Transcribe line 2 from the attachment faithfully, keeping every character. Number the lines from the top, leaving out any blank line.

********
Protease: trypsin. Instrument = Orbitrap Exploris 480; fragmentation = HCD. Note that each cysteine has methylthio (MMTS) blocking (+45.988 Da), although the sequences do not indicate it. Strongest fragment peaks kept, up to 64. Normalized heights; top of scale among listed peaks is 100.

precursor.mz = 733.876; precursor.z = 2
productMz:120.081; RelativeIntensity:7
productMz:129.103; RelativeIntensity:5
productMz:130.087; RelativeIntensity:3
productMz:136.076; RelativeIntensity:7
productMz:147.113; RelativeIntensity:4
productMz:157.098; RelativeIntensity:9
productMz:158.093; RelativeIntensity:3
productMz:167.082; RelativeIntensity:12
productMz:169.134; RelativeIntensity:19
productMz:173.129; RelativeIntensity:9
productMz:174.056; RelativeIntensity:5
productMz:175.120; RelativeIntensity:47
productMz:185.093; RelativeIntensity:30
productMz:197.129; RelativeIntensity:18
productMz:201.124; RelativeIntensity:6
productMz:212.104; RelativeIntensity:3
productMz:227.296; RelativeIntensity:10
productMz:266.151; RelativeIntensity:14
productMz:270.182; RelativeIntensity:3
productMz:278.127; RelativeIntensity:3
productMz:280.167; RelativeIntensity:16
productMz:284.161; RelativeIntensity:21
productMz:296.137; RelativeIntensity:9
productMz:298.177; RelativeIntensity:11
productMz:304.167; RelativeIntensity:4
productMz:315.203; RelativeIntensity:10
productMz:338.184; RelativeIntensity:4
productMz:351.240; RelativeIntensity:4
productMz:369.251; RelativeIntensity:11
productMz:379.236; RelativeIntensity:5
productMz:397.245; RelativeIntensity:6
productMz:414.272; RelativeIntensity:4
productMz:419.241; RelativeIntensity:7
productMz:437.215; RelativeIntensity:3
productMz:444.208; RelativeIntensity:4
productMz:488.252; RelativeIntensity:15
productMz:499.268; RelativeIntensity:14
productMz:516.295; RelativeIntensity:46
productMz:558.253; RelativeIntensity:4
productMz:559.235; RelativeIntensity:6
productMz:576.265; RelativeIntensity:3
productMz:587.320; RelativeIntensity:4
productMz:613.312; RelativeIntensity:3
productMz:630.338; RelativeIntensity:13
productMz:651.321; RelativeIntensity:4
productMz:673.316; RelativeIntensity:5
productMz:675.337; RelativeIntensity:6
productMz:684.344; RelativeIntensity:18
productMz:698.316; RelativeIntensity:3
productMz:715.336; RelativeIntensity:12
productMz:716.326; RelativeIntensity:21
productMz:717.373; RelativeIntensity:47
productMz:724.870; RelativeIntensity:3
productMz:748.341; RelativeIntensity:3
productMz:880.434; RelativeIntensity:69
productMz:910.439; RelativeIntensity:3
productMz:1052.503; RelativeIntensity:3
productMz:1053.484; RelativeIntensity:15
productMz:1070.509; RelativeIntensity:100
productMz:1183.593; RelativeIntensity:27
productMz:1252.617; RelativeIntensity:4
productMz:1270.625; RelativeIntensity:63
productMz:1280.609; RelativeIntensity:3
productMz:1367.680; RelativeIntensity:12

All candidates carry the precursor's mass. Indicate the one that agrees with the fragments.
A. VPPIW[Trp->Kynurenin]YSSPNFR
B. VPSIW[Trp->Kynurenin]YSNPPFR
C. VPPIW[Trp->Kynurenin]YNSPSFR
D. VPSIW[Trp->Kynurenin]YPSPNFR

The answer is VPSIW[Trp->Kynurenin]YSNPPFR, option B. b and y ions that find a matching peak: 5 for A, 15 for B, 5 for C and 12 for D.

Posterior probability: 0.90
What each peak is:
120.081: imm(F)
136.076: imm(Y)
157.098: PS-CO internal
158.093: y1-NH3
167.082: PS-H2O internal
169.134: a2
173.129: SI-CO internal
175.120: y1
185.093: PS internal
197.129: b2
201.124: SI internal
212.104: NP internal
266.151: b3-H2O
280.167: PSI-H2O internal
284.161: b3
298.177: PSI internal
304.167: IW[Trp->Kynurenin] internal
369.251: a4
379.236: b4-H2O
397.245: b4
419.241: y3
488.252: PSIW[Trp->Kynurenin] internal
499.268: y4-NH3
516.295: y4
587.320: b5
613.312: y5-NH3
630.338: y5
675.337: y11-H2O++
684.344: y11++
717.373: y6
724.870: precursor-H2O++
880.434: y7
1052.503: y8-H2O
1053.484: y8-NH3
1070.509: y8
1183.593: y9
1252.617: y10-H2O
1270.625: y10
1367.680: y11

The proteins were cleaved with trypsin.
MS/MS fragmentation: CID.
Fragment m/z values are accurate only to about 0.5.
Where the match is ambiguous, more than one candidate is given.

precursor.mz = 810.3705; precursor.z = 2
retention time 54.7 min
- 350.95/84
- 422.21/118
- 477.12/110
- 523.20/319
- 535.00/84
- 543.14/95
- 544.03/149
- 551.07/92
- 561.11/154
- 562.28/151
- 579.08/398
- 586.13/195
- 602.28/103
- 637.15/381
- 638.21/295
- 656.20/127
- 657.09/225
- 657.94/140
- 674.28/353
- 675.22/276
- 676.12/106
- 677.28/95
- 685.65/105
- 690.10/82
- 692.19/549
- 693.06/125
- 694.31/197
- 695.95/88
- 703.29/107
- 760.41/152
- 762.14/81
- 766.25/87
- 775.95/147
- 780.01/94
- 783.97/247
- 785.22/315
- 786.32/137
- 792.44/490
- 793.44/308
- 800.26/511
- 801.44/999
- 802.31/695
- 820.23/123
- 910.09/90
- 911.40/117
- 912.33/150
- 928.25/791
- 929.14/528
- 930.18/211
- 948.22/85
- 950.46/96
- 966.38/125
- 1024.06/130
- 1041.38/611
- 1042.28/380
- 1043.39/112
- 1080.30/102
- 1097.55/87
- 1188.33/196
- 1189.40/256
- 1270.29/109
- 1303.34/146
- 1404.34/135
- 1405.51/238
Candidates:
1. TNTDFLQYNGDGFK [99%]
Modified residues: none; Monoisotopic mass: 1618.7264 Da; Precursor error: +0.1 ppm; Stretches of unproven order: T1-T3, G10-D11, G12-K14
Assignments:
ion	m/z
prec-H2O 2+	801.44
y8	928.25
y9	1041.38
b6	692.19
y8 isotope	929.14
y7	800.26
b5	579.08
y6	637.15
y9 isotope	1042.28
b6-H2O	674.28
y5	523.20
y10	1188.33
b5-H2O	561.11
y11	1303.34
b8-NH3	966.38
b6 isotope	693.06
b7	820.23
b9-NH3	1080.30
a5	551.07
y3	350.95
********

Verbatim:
precursor.mz = 733.876; precursor.z = 2